Your doctor or nurse gently puts a small needle through your skin into the reservoir. They then give the chemotherapy straight into the fluid filled spaces in your brain. So it goes straight into your cerebrospinal fluid (CSF). This bypasses the blood brain barrier, which means that doctors can give smaller doses of chemotherapy.

Diagram showing a ventricular access device

Chemotherapy as tablets or capsules

You must take tablets and capsules according to the instructions your doctor or pharmacist gives you.

Whether you have a full or empty stomach can affect how much of a drug gets into your bloodstream.

You should take the right dose, not more or less.

Talk to your healthcare team before you stop taking or miss a dose of a cancer drug.

Where you have chemotherapy

You usually have treatment into your bloodstream at the cancer day clinic. You might sit in a chair for a few hours so it’s a good idea to take newspapers, books or electronic devices to help to pass the time. You can usually bring a friend or family member with you. 

For some types of chemotherapy, or if you have chemotherapy into your brain or spinal cord, you usually have to stay in a hospital ward. This could be overnight or for a couple of days.

Before you start chemotherapy

You need to have blood tests to make sure it’s safe to start treatment. You usually have these a few days before or on the day you start treatment. You have blood tests before each round or cycle of treatment.

Side effects

The side effects vary from one person to another. It is difficult to predict how you will feel and what side effects you will have.

Common side effects of chemotherapy include feeling sick and a drop in the levels of white blood cells causing an increased risk of infection.

When you go home

Chemotherapy for a brain tumour can be difficult to cope with. Tell your doctor or nurse about any problems or side effects that you have. The nurse will give you telephone numbers to call if you have any problems at home.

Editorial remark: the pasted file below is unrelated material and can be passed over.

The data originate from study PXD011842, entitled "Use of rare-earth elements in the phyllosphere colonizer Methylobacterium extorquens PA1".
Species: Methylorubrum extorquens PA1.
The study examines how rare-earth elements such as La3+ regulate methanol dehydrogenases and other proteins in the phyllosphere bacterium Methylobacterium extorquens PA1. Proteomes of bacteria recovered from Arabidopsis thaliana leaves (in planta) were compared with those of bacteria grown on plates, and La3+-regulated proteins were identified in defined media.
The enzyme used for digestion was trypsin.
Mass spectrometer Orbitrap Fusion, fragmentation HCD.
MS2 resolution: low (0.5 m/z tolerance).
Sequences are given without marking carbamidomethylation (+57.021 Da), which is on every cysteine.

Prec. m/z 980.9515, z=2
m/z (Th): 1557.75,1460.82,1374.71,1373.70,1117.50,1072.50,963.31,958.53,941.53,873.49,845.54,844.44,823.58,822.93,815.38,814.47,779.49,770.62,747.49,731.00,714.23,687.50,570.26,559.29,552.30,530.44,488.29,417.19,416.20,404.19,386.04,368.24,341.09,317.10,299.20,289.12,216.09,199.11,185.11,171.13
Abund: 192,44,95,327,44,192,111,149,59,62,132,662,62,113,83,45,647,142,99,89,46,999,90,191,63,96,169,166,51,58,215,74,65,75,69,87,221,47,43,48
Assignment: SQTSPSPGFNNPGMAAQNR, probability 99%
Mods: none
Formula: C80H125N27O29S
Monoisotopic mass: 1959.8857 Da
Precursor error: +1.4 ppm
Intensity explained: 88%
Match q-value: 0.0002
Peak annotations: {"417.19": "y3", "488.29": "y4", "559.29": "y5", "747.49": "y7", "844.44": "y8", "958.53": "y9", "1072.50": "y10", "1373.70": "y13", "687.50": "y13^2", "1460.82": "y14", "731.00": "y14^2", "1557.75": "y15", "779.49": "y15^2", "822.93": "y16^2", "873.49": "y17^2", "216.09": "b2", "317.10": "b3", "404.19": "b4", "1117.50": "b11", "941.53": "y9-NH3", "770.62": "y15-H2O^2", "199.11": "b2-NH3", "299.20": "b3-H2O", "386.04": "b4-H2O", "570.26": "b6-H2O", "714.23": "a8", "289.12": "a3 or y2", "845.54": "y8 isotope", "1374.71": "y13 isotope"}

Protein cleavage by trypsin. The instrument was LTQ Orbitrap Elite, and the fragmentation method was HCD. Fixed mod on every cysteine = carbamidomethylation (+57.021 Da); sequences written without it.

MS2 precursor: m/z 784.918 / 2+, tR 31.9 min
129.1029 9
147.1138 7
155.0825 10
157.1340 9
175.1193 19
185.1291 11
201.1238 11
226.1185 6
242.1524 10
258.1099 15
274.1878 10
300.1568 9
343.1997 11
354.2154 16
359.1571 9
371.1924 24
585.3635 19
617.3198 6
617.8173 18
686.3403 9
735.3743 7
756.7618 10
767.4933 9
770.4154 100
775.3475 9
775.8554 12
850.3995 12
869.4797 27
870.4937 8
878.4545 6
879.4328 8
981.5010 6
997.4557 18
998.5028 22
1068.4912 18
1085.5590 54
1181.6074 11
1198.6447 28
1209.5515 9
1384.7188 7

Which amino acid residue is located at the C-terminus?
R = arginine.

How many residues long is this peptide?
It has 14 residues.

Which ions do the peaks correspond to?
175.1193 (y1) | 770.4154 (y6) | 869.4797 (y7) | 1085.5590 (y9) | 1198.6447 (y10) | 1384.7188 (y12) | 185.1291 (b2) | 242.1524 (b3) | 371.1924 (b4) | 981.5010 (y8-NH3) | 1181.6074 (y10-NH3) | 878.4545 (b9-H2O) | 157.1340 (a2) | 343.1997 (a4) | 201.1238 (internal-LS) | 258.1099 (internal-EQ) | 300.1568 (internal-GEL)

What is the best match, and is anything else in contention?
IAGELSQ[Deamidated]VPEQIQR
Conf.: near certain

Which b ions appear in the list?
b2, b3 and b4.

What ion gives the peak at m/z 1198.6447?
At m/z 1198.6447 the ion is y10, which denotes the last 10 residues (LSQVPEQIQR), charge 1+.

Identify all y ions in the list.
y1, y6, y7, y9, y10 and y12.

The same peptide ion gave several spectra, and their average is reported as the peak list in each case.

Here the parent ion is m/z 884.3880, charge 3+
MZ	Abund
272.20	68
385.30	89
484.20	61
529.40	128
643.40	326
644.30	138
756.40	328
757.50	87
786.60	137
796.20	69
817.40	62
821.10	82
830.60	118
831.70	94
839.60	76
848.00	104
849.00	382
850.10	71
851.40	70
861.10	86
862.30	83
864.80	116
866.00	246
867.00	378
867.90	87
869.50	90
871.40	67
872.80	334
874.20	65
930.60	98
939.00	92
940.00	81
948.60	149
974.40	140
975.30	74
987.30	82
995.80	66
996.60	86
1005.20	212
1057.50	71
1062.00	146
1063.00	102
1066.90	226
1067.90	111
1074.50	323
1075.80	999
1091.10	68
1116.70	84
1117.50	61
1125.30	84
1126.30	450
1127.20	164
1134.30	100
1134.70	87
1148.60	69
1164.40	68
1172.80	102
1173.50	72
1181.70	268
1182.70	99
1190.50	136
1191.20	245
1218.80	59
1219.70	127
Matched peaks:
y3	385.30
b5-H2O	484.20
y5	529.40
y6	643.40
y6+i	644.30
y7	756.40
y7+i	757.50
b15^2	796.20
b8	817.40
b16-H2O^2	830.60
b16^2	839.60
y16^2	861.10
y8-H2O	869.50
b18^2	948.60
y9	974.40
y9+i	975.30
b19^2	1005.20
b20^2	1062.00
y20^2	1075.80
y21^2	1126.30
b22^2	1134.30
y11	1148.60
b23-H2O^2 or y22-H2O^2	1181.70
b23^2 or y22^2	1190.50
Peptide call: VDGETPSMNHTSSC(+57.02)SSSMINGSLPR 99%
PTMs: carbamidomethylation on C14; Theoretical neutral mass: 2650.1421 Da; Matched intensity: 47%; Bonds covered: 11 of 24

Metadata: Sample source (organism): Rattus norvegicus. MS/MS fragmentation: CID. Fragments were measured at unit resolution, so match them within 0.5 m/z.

For support and information, you can call the Cancer Research UK information nurses on freephone 0808 800 4040, from 9am to 5pm, Monday to Friday. They can give advice about who can help you and what kind of support is available

  • Brain tumours (primary) and brain metastases in adults
    National Institute for Health and Care Excellence (NICE), 2018

  • Cancer: Principles and Practice of Oncology (11th edition)
    VT DeVita, TS Lawrence, SA Rosenberg
    Wolters Kluwer, 2019

  • EANO guidelines on the diagnosis and treatment of diffuse gliomas of adulthood
    M Weller and others
    Nature Reviews Clinical Oncology, 2021. Volume 18, Pages 170 – 186

  • Primary brain tumours in adults
    S Lapointe, A Perry and N Butowski
    Lancet, 2018. Vol 392, Pages 432-446

  • EANO, SNO and Euracan consensus review on the current management and future development of intracranial germ cell tumors in adolescents and young adults
    D Frappaz, and others
    Neuro-Oncology, 2022 Volume 24, Issue 4,  Pages 516–527

  • Guidelines for the diagnosis and management of primary central nervous system diffuse large B-cell lymphoma
    C Fox and others
    British Journal of Haematology, 2018. Vol 184, Issue 3

Last reviewed: 
04 Apr 2023
Next review due: 
04 Apr 2026

Related links